College senior Kaela Sanborn-Hum leads the Prison Justice Workshop on Saturday during the Weekend of Action. Led by the Student Labor Action Coalition, several campus groups collaborated to host the Weekend of Action, a space for workshops and discussions about economic justice.

Student Activists Host Weekend of Action

March 13, 2015

The Student Labor Action Coalition collaborated with numerous student groups last Friday, Saturday and Sunday to host a Weekend of Action. Organizers put on more than 30 workshops pertaining to social justice, creative expression and technology over the three-day event in Wilder Hall, providing an opportunity for students to discuss and learn about economic justice. College senior and SLAC member Dan Quigley said conversations about hosting the event were initially born from the negative responses...

Exploring Nuances: A Column on Columns

CJ Blair, Columnist

March 6, 2015

When you sign on to write a weekly column for your college’s newspaper, it’s all but guaranteed that you’ll occasionally struggle to think of topics. When that happens, you can either sit out for a week, or you can write something no one would really expect, like a column about writing columns. That’s what I’ve done here. As I thought about writing this piece, I realized it didn’t have to be an inaccessible look at my writing process. I hadn’t really noticed along the way, but column-writing necessitates inductive reasoning and a search for new perspectives. This is essential to developing an influential voice and sense of self. I’m sure this sounds like a lofty skill to gain from a mere 700 words...

Talk Underscores Intersection of Political Activism, World Music

Talk Underscores Intersection of Political Activism, World Music

February 20, 2015

Aviva Blonder Staff Writer Rebekah Moore was still getting used to speaking in English again at her talk this past Monday, “Music and Activism and Ethnomusicology in Action: Lessons from the Field.” At the talk, Moore discussed her work in Indonesia over the past six years and delineated connections between music and activism. “[Music] can help us to understand a lot about what it is to be human,” she said. Moore first visited Indonesia while completing her master’s degree. “I was...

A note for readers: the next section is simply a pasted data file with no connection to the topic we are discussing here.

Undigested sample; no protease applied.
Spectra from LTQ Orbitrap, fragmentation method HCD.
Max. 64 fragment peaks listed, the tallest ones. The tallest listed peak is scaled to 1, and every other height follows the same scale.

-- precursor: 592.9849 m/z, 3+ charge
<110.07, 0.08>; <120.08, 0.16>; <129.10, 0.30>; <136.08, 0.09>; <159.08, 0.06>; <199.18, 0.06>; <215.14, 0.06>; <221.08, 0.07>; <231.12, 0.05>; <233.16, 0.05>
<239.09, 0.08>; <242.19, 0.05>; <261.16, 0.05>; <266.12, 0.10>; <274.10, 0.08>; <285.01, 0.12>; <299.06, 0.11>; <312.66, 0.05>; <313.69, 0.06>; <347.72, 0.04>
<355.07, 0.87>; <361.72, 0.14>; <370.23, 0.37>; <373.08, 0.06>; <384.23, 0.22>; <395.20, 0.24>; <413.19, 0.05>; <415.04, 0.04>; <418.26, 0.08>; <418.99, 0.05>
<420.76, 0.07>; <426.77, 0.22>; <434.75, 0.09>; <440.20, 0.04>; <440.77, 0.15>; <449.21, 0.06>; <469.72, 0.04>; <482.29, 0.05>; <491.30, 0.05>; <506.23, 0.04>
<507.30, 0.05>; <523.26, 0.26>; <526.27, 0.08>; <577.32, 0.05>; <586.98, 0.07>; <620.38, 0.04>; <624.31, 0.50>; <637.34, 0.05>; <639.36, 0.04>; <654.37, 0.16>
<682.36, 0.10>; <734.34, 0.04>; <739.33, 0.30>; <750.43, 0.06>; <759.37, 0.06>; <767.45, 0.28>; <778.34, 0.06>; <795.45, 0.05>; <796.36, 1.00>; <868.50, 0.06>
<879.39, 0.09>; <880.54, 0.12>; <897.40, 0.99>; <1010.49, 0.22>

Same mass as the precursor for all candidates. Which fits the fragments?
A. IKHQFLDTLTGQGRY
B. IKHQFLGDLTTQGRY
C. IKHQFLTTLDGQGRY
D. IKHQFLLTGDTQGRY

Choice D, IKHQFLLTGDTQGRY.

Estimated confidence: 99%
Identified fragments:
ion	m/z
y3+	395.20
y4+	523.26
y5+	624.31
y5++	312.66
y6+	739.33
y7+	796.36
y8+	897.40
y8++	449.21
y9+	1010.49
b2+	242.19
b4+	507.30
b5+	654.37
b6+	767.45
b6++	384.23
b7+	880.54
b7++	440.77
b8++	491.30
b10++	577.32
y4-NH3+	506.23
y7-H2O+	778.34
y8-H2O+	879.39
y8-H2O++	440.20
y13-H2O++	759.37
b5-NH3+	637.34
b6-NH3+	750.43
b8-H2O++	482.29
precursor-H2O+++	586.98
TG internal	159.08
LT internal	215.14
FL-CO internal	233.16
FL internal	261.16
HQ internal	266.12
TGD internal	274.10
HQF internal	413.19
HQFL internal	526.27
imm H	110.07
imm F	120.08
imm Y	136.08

Student Hypocrisy Part of Problem, Contributes to Injustice

James Tanford, Contributing Writer

February 13, 2015

I hate receipts. Pure, unadulterated hate. Every year, 250 gallons of oil, 10 million trees and 1 billion gallons of water are wasted in the United States alone to remind people that at 3 a.m. they bought a pack of Skittles and a six-month-old issue of People magazine. I daydream about ways to torture receipts, like holding them dangerously close to a candle until the flames swallow them up. Nothing is more frustrating than the slow degradation of our planet by paper receipts — except that I do nothing about it. Rather than try to incite change, I merely crumple up my receipts and pretend they don’t exist. In fact, I do this with lots of things in my life: I crumple up my problems and throw them away, angry ...

Oberlin, Be That Safe Haven Again for Black Students

Carolyn (Cunningham) Ash, OC '91 and Cornelius Graves, OC '14

February 6, 2015

To the Editors: This year represents 180 years of black students at Oberlin. As African-American alumni, we carry that distinction in our hearts and minds every day. We are proud “descendants,” for example, of George B. Vashon, OC 1844, Oberlin’s first black graduate. We are also descendants of our shero Mary Jane Patterson, the first black woman to receive a B.A. degree when she graduated from Oberlin in 1862. However, after reading a recent article in The Chronicle of Higher Education by Professor of History Steven Volk, we found ourselves asking the question, “Do we need to remind Oberlin of its historic commitment to black students and the struggle for social justice?” In his Jan. 8 article, “A S...

College Must Uphold Academic Excellence

Moeketsi Mosola, OC '91

February 6, 2015

To the Editors: At Oberlin, we learn and we labor. I graduated from the College of Arts and Sciences in May 1993. I was a double major in Neuroscience and Human Bio-Psychology, and I was a member of the Oberlin Yeomen soccer team from 1991– 1993 and played for the first team. I was the chairman of the Coalition against Apartheid and White Supremacy with Moshe Thomas, OC ’93, Nducu Wa Ngugi, OC ’94, and Julie Chambers, OC ’93. I was an active member of ABUSUA, a black student movement on campus. I became an editor of the ABUSUA newsletter for two years with Amanda Beth Zola-Mosola, OC ’92. I was involved in the annual Kuumba Celebrations, ably put together by our leader, Sister Athena Moore, OC ’93. While...

Established 1874.